Write Linux bash/shell script to Crawl filesystem directories and printing a tree

We need an overview of the directory or system’s file structure to view all files in a single place to examine those files.

Here, we will write a bash script to travel directory recursively and check all files and directories to print them in a tree structure on screen.

We will use a recursive function and print tree to write a bash script to Crawling filesystem directories and printing a tree structure of files.


This exercise is a bit of a fun exercise and certainly recreates the proverbial “wheel”. This can be easily done by running the tree command, however, this will be useful in an upcoming exercise when we’ll be building arrays of arrays for files.

Getting ready

Before writing script, let’s create some test data to test script:

$ mkdir -p parentdir/child_with_kids
$ mkdir -p parentdir/second_child_with_kids
$ mkdir -p parentdir/child_with_kids/grand_kid/
$ touch parentdir/child.txt parentdir/child_with_kids/child.txt parentdir/child_with_kids/grand_kid/gkid1.txt
$ touch parentdir/second_child_with_kids/cousin1.txt parentdir/z_child.txt parentdir/child.txt parentdir/child2.txt

How to do it…

Open a terminal and create the mytree.sh script:


function tab_creator() {
  local X=0
  local LVL=$1
  local TABS="."
  while [ $X -lt $LVL ]
    # Concatonate strings
  echo -en "$TABS"
function recursive_tree() {
  local ENTRY=$1
  for LEAF in ${ENTRY}/*
    if [ -d $LEAF ];then
      # If LEAF is a directory & not empty
      TABS=$(tab_creator $CURRENT_LVL)
      printf "%s\_ %s\n" "$TABS" "$LEAF" 
      CURRENT_LVL=$(( CURRENT_LVL + 1 ))
      recursive_tree $LEAF $CURRENT_LVL
      CURRENT_LVL=$(( CURRENT_LVL - 1 ))
    elif [ -f $LEAF ];then
      # Print only the bar and not the backwards slash
      # And only if a file
      TABS=$(tab_creator $CURRENT_LVL)
      printf "%s|_%s\n" "$TABS" "$LEAF"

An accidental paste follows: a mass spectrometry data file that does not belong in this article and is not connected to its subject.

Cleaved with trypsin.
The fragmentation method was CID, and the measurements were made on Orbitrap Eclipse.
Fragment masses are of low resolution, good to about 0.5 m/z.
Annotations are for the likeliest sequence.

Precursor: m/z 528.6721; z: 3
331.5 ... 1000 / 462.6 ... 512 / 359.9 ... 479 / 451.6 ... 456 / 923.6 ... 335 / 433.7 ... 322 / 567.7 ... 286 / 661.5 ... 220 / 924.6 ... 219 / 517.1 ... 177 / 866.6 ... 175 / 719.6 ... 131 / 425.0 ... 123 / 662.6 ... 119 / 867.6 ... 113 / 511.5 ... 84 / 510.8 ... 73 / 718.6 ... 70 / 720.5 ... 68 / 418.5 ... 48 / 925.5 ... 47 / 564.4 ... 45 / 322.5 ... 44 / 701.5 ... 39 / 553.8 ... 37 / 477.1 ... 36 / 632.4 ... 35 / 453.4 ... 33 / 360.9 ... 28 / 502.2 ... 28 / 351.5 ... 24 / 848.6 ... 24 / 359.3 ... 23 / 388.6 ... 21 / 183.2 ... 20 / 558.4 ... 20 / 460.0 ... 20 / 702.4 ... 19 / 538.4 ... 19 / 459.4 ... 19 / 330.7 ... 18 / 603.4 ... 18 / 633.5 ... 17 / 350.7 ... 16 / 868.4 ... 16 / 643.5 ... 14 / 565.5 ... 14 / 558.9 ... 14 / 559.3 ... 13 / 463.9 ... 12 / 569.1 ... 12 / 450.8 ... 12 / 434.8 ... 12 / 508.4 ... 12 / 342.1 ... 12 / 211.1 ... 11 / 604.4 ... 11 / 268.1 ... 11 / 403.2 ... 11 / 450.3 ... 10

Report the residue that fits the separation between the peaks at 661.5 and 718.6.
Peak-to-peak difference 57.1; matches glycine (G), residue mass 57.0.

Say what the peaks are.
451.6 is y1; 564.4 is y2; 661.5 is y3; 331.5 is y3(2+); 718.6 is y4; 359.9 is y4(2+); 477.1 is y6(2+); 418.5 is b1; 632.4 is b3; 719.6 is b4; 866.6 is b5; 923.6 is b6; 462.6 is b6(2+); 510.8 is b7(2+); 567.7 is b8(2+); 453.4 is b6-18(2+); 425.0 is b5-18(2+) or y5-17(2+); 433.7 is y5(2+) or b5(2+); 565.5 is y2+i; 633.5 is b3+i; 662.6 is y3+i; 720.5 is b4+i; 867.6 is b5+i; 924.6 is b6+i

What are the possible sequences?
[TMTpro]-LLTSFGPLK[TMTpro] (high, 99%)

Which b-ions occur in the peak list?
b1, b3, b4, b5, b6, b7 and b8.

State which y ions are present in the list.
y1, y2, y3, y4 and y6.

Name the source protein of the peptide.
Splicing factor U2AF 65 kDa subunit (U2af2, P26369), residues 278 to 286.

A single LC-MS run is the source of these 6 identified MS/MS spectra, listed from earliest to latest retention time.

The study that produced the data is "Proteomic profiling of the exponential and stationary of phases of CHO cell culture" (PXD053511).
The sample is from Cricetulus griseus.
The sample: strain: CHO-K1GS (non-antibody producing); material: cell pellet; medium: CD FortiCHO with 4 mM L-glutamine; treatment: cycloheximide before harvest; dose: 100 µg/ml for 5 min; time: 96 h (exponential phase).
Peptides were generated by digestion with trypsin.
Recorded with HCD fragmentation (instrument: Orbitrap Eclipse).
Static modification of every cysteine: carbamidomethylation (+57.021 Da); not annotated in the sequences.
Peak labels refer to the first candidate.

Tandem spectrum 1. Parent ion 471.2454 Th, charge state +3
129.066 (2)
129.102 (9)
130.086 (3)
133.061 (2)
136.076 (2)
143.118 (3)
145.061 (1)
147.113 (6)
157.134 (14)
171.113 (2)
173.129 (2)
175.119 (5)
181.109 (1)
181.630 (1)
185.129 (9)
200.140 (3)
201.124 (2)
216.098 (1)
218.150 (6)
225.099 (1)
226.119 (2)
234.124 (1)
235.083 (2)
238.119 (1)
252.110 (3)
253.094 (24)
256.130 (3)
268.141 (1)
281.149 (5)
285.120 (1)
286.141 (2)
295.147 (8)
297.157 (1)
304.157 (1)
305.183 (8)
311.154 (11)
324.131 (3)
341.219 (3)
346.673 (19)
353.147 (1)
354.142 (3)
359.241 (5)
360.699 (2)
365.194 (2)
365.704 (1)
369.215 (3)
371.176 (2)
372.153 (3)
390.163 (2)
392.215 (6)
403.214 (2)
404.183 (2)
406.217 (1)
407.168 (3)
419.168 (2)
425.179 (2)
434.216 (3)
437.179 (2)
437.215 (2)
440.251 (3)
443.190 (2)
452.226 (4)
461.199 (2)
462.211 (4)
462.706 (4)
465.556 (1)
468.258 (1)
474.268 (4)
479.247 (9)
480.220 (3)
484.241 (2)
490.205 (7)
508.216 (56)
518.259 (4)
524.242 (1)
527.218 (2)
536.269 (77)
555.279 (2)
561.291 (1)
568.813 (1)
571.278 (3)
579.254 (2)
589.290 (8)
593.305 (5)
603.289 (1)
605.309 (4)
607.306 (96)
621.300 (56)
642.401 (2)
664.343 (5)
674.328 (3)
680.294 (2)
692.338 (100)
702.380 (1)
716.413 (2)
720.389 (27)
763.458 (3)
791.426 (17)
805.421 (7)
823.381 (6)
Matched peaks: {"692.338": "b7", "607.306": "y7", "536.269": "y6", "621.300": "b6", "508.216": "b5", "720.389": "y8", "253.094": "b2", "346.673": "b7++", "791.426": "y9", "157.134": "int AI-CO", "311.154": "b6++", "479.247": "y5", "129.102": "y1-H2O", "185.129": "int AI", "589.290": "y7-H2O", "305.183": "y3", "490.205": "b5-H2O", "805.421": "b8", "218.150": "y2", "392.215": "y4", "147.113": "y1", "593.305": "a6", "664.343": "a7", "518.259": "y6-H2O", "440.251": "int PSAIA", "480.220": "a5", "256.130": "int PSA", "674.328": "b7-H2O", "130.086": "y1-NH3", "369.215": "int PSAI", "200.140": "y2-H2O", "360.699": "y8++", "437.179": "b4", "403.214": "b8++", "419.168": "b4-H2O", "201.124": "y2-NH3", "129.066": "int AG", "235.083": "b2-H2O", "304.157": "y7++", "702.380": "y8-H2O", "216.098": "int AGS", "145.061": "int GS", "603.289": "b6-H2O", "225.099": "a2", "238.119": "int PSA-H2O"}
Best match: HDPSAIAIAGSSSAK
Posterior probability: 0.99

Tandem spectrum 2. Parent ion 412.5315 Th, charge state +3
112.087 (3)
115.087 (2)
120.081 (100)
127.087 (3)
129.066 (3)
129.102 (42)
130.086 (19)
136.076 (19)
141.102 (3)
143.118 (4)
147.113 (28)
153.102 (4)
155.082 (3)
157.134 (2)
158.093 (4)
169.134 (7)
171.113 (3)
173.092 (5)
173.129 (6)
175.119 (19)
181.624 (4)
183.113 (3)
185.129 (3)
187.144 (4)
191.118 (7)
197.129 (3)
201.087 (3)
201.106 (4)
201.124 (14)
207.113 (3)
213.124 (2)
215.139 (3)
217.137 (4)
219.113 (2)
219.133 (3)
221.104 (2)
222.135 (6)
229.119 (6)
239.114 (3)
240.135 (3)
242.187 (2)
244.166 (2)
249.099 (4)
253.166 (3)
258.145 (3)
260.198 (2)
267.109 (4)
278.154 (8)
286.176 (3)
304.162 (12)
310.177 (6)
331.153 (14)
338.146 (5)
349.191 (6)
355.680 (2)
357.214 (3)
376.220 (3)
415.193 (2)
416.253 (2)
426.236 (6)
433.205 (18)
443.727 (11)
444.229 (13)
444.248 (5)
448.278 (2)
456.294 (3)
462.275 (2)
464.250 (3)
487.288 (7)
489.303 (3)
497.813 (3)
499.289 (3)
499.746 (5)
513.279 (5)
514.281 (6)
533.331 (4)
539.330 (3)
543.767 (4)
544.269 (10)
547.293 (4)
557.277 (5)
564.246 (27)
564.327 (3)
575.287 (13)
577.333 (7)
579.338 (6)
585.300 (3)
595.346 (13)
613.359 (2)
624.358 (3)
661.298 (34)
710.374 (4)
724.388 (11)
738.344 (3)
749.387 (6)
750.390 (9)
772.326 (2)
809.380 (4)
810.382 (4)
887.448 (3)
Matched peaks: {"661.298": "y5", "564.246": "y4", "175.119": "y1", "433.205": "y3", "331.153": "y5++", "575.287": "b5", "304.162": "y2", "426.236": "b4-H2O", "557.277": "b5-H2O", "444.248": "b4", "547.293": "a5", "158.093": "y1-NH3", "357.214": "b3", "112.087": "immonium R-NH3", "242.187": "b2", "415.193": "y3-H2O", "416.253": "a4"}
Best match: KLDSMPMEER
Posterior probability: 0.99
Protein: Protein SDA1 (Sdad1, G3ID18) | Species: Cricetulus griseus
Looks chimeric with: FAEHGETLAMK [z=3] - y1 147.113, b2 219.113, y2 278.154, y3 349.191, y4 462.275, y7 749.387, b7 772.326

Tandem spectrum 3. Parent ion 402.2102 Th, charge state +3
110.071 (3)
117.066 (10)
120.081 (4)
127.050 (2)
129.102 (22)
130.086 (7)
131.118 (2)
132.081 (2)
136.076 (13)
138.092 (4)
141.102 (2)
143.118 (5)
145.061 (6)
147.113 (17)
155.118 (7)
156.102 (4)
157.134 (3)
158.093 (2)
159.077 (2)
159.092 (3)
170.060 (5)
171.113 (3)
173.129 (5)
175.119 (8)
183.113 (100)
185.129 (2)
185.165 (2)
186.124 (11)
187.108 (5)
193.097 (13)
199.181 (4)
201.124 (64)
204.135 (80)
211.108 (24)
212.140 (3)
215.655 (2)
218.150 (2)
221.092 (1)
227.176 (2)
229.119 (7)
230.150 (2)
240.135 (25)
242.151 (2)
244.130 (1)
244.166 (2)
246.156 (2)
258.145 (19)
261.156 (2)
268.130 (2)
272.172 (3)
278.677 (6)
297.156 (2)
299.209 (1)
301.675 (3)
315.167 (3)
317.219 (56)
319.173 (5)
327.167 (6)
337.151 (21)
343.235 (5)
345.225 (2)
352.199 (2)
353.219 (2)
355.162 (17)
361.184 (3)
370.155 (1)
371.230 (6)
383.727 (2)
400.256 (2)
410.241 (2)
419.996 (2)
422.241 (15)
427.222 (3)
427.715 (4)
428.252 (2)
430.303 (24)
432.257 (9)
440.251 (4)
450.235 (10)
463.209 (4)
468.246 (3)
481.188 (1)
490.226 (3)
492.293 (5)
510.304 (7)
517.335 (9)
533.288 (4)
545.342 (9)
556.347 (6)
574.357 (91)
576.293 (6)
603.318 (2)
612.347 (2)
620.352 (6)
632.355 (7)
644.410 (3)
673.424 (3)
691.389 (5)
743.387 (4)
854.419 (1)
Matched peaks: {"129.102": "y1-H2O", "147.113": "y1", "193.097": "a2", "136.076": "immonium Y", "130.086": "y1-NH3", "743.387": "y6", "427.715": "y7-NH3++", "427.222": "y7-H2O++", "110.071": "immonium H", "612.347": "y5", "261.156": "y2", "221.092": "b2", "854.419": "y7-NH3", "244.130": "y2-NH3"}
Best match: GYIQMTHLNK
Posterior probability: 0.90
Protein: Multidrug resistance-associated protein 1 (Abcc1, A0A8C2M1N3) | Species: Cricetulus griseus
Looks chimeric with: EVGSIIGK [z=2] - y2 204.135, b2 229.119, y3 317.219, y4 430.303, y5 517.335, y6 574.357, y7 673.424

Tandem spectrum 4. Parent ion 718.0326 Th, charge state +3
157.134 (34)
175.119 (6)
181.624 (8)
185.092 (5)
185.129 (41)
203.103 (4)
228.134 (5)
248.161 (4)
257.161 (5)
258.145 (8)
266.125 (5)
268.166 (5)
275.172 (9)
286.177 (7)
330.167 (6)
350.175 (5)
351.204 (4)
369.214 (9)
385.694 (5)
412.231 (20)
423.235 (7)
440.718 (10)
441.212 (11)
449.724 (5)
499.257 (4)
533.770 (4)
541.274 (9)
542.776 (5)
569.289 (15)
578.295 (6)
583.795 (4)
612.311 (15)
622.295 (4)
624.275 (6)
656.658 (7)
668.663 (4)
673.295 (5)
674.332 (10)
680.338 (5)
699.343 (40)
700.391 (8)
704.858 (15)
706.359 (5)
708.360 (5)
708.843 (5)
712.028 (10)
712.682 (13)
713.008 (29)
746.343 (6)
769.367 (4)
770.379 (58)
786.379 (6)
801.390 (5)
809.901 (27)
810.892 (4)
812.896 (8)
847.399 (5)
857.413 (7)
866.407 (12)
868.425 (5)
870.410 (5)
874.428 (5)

recursive_tree $PARENTDIR 1

In your terminal, now run:

$ bash mytree.sh parentdir

How it works…

The creation of filetree.sh is not simple, but the logic we used inside the script is recursive functions. We also used the concept of ${CURRENT_LVL}, which is used to define the number of period or level script from the starting point: maindir. Each directory creates a loop to test each file into the directory and test the entry is a file or directory. If it is a directory, we increment ${CURRENT_LVL}, and then execute the same logic for this directory. This logic is also run again and again recursively for all the directories. If we found a file, we print and continue to do the same logic.

Executing the script should produce an output similar to the following, but notice how the script remembers how many layers deep it might be, and that the directories are shown with a \_ instead of |_:

$ bash mytree.sh parentdir.|_parentdir/child2.txt.|_parentdir/child.txt.\_ parentdir/child_with_kids..|_parentdir/child_with_kids/child.txt..\_ parentdir/child_with_kids/grand_kid....|_parentdir/child_with_kids/grand_kid/gkid1.txt.\_ parentdir/empty_dir.\_ parentdir/second_child_with_kids..|_parentdir/second_child_with_kids/cousin1.txt.|_parentdir/z_child.txt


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